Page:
Article  CAS  PubMed Central  PubMed  Google Scholar 

  108. Grell, R. F. Time of recombination in the Drosophila melanogaster oocyte. III. selection and characterization of temperature-sensitive and -insensitive, recombination-deficient alleles in Drosophila. Genetics 108, 425–443 (1984).

    Article  CAS  PubMed Central  PubMed  Google Scholar 

  109. Baker, B. S. & Carpenter, A. T. Genetic analysis of sex chromosomal meiotic mutants in Drosophilia melanogaster. Genetics 71, 255–286 (1972).

    Article  CAS  PubMed Central  PubMed  Google Scholar 

  110. Blanton, H. L. et al. REC, Drosophila MCM8, drives formation of meiotic crossovers. PLoS Genet. 1, e40 (2005).

    Article  PubMed Central  PubMed  Google Scholar 

  111. Page, S. L. et al. A germline clone screen for meiotic mutants in Drosophila melanogaster. Fly 1, 172–181 (2007).

    Article  PubMed  Google Scholar 

  112. Lake, C. M., Teeter, K., Page, S. L., Nielsen, R. & Hawley, R. S. A genetic analysis of the Drosophila mcm5 gene defines a domain specifically required for meiotic recombination. Genetics 176, 2151–2163 (2007).

    Article  CAS  PubMed Central  PubMed  Google Scholar 

  113. Kohl, K. P., Jones, C. D. & Sekelsky, J. Evolution of an MCM complex in flies that promotes meiotic crossovers by blocking BLM helicase. Science 338, 1363–1365 (2012).

    Article  CAS  PubMed Central  PubMed  Google Scholar 

  114. Green, M. M. mus(3)312D1, a mutagen sensitive mutant with profound effects on female meiosis in Drosophila melanogaster. Chromosoma 82, 259–266 (1981).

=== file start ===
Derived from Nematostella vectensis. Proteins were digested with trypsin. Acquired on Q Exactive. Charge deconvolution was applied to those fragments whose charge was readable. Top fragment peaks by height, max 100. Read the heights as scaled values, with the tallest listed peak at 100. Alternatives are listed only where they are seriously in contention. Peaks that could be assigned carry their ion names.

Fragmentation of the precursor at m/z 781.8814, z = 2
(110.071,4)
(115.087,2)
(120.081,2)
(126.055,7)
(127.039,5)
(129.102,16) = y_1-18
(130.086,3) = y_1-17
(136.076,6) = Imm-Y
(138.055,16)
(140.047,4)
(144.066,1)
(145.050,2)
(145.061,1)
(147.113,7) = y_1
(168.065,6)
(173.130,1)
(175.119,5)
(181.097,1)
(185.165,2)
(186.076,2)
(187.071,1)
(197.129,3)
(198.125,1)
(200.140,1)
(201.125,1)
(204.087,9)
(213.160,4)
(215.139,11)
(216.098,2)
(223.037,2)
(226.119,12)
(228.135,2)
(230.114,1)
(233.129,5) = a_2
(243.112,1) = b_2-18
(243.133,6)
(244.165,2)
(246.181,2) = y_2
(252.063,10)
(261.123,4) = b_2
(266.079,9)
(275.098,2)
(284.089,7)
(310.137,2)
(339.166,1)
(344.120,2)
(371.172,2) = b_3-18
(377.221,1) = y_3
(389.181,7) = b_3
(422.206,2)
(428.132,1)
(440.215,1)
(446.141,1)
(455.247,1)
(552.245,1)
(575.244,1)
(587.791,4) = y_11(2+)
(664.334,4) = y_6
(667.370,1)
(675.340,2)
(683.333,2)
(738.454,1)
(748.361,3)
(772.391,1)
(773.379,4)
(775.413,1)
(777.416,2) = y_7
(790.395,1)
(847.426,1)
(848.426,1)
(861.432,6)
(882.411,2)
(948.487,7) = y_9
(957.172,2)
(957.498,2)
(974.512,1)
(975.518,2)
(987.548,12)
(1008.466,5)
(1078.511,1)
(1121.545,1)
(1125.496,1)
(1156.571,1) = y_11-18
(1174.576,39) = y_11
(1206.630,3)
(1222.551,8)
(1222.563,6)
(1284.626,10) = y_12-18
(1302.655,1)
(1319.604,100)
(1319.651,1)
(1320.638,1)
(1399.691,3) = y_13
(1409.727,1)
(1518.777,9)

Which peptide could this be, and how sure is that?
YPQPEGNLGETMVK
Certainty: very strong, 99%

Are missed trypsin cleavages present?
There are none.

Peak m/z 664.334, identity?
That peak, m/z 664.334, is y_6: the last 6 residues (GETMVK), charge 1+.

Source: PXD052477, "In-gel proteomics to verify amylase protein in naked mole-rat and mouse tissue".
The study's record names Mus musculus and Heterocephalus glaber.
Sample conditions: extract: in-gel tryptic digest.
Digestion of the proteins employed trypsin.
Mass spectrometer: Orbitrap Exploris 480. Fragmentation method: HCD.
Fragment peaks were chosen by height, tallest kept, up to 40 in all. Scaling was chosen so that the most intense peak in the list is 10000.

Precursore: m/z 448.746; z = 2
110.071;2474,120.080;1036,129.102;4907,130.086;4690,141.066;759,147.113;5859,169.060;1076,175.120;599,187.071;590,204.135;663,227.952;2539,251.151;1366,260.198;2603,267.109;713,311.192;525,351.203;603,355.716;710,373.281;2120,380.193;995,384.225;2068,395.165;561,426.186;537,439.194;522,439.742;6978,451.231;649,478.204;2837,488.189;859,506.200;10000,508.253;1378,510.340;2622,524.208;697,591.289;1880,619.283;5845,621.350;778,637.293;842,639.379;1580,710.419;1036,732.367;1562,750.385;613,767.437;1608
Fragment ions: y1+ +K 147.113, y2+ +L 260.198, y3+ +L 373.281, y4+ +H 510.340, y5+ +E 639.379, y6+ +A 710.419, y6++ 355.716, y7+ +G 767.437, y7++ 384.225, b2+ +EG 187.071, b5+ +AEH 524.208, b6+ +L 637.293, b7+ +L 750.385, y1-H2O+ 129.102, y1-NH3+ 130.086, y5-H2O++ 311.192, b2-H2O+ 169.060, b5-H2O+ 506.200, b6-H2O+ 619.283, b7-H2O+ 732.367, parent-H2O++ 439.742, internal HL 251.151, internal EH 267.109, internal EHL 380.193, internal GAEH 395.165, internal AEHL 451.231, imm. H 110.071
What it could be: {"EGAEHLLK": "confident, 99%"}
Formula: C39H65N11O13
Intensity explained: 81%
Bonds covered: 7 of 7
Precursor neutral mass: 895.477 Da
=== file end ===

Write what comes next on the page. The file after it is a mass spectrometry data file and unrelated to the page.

Article  CAS  PubMed  Google Scholar 

  115. Radford, S. J., Goley, E., Baxter, K., McMahan, S. & Sekelsky, J. Drosophila ERCC1 is required for a subset of MEI-9-dependent meiotic crossovers. Genetics 170, 1737–1745 (2005).

    Article  CAS  PubMed Central  PubMed  Google Scholar 

  116. Joyce, E. F., Tanneti, S. N. & McKim, K. S. Drosophila hold’em is required for a subset of meiotic crossovers and interacts with the dna repair endonuclease complex subunits MEI-9 and ERCC1. Genetics 181, 335–340 (2009).

    Article  CAS  PubMed Central  PubMed  Google Scholar 

  117. Trowbridge, K., McKim, K., Brill, S. J. & Sekelsky, J. Synthetic lethality of Drosophila in the absence of the MUS81 endonuclease and the DmBlm helicase is associated with elevated apoptosis. Genetics 176, 1993–2001 (2007).

    Article  CAS  PubMed Central  PubMed  Google Scholar 

  118. Dernburg, A. F. et al. Meiotic recombination in C. elegans initiates by a conserved mechanism and is dispensable for homologous chromosome synapsis. Cell 94, 387–398 (1998).

    Article  CAS  PubMed  Google Scholar 

  119. Hinman, A. W. et al. Caenorhabditis elegans DSB-3 reveals conservation and divergence among protein complexes promoting meiotic double-strand breaks. Proc. Natl Acad. Sci. USA 118, e2109306118 (2021).

    Article  CAS  PubMed Central  PubMed  Google Scholar 

  120. Stamper, E. L. et al. Identification of DSB-1, a protein required for initiation of meiotic recombination in Caenorhabditis elegans, illuminates a crossover assurance checkpoint. PLoS Genet. 9, e1003679 (2013).

    Article  CAS  PubMed Central  PubMed  Google Scholar 

  121. Rosu, S. et al. The C. elegans DSB-2 protein reveals a regulatory network that controls competence for meiotic DSB formation and promotes crossover assurance. PLoS Genet. 9, e1003674 (2013).